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Fish Species Availability and Fishing Gears Used in the Ramnabad River, Southern Bangladesh



Mir Mohammad Ali, Mohammad Belal Hossain, Md. Al- Masud and Md. Ash-wadul Alam
 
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ABSTRACT

Ramnabad River is a vital river in the southern Bangladesh in terms of fishing. This survey aimed to assess the fish and fishing gear diversity in the Ramnabad River from March 2013 to February 2014. Fish samples were collected fortnightly from four sampling stations of the Ramnabad River at Patuakhali district in Southern Bangladesh. A total of 64 species of fish under 12 orders and 32 families were recorded during the study period in the Ramnabad River. Perciformes were most leading order constituting 34.38% of the total fish population followed by Siluriformes (21.88%), Cypriniformes (17.19%), Clupeiformes (9.38%), Pleuronectiformes (4.69%), Tetraodontiformes (3.13%), Osteoglossiformes (1.56%), Beloniformes (1.56%), Anguiliformes (1.56%), Pristiformes (1.56%), Rajiformes (1.56%) and Aulopiformes (1.25%). Eight major types of fishing gears were detected to harvest fish in different stations of the Ramnabad River. Major categories of gears include nets, traps and hooks. For fishing purpose, a wide variety of nets such as gill nets, seine nets, lift nets, push nets and cast nets were usually used. The fishing traps were Polo and Bana. For line fishing chip barshi, wheel barshi and longline were used. From this estimation there were indication of low fish species composition and richness in the population of fish in Ramnabad River. For sustainability of these resources, an adequate knowledge of species composition, diversity and relative abundance of its water bodies must be understood. Use of the illegal fishing gear should be prohibited and monitored properly. Therefore, there is need for the conservation and management of the fisheries resources of this water body by relevant agencies. So, the government as well as non-government initiatives also should come forward to consider these cynical impacts.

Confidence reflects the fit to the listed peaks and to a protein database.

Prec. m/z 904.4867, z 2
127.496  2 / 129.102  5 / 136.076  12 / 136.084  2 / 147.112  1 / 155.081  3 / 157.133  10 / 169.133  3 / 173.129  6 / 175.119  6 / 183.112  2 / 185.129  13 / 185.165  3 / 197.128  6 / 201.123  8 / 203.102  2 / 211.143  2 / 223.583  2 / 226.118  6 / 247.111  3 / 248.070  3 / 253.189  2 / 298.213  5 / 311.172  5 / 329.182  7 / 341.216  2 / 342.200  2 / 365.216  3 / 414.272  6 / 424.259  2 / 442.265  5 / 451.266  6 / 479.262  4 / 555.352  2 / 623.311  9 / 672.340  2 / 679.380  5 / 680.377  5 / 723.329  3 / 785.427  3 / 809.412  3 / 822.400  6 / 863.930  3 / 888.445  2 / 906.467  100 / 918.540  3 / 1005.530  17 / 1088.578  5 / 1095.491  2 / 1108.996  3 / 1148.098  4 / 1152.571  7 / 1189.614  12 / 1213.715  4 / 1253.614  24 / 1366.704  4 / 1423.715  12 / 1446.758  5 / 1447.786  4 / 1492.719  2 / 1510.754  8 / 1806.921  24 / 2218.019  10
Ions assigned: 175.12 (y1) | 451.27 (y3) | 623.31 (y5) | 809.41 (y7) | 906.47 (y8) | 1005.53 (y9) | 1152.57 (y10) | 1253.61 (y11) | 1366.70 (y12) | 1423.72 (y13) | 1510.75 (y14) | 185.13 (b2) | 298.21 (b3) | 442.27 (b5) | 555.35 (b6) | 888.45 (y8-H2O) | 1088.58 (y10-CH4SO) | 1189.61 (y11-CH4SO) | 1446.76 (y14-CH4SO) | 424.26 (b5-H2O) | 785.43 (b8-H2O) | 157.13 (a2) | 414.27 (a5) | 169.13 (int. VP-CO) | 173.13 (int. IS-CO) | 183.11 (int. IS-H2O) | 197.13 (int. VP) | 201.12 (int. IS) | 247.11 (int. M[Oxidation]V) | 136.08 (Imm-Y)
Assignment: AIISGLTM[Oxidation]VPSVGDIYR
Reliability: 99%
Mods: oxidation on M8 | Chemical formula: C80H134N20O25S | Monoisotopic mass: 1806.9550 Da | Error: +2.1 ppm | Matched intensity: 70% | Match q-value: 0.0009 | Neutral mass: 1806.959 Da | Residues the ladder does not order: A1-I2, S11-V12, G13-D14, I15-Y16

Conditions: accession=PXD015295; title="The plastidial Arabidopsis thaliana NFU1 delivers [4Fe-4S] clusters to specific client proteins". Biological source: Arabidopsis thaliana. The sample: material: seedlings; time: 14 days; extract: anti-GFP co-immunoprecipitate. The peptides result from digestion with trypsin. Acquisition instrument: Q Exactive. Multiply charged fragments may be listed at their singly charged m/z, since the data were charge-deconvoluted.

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  How to cite this article:

Mir Mohammad Ali, Mohammad Belal Hossain, Md. Al- Masud and Md. Ash-wadul Alam, 2015. Fish Species Availability and Fishing Gears Used in the Ramnabad River, Southern Bangladesh. Asian Journal of Agricultural Research, 9: 12-22.

DOI: 10.3923/ajar.2015.12.22

URL: https://scialert.net/abstract/?doi=ajar.2015.12.22
 
Received: October 22, 2014; Accepted: February 16, 2015; Published: February 21, 2015



INTRODUCTION

Bangladesh is blessed with numerous inland water bodies which are very rich in diversity of fish species (Ali et al., 2012; Al Mahmud et al., 2012). About 800 rivers counting tributaries flow through the country constituting a waterway of total length around 24, 140 km where it bears a huge potential for fisheries sector (Banglapedia, 2012; DoF., 2013). It has the third biggest aquatic fish bio-diversity in Asia, after China and India, with about 800 species in fresh, brackish and marine waters (Hussain and Mazid, 2001).

Fish is deliberated as one of the most significant food items from the very beginning of human civilization (Akter et al., 2012; Islam et al., 2012; Ahmed et al., 2012; Hossain et al., 2013). It is one of the major important elements in the aquatic habitat and play a key role in economy of many nations (Okyere and Denis, 2011) as they have been a stable item in the diet of many people (Kouamelan et al., 2003). As animal proteins consumed by 1 billion people worldwide (Marichamy et al., 2011).

Fisheries sector plays a significant role and main source of animal protein, employment opportunities, food security, foreign incomes and socio-economic improvement (Ali et al., 2014a; Siddiq et al., 2013; Azim et al., 2012). This sector contributes 4.39% to GDP and 22.76% to agricultural GDP. Fish supplements to about 60% of our daily animal protein intake. About 10% of the population is dependent directly and indirectly on the fisheries for their living (DoF., 2013). It has already been renowned as a vital income and employment-generating sector in Bangladesh, cheap sources of healthy food for the population of the country (Ali et al., 2014a, b). However, over exploitation, degradation of fish habitats and subsequent declining fish production from natural aquatic resources, inland capture fisheries contribution has declined from 50-35% of total fish production and marine capture fisheries production has remained static over the last ten years (Mazid, 2002).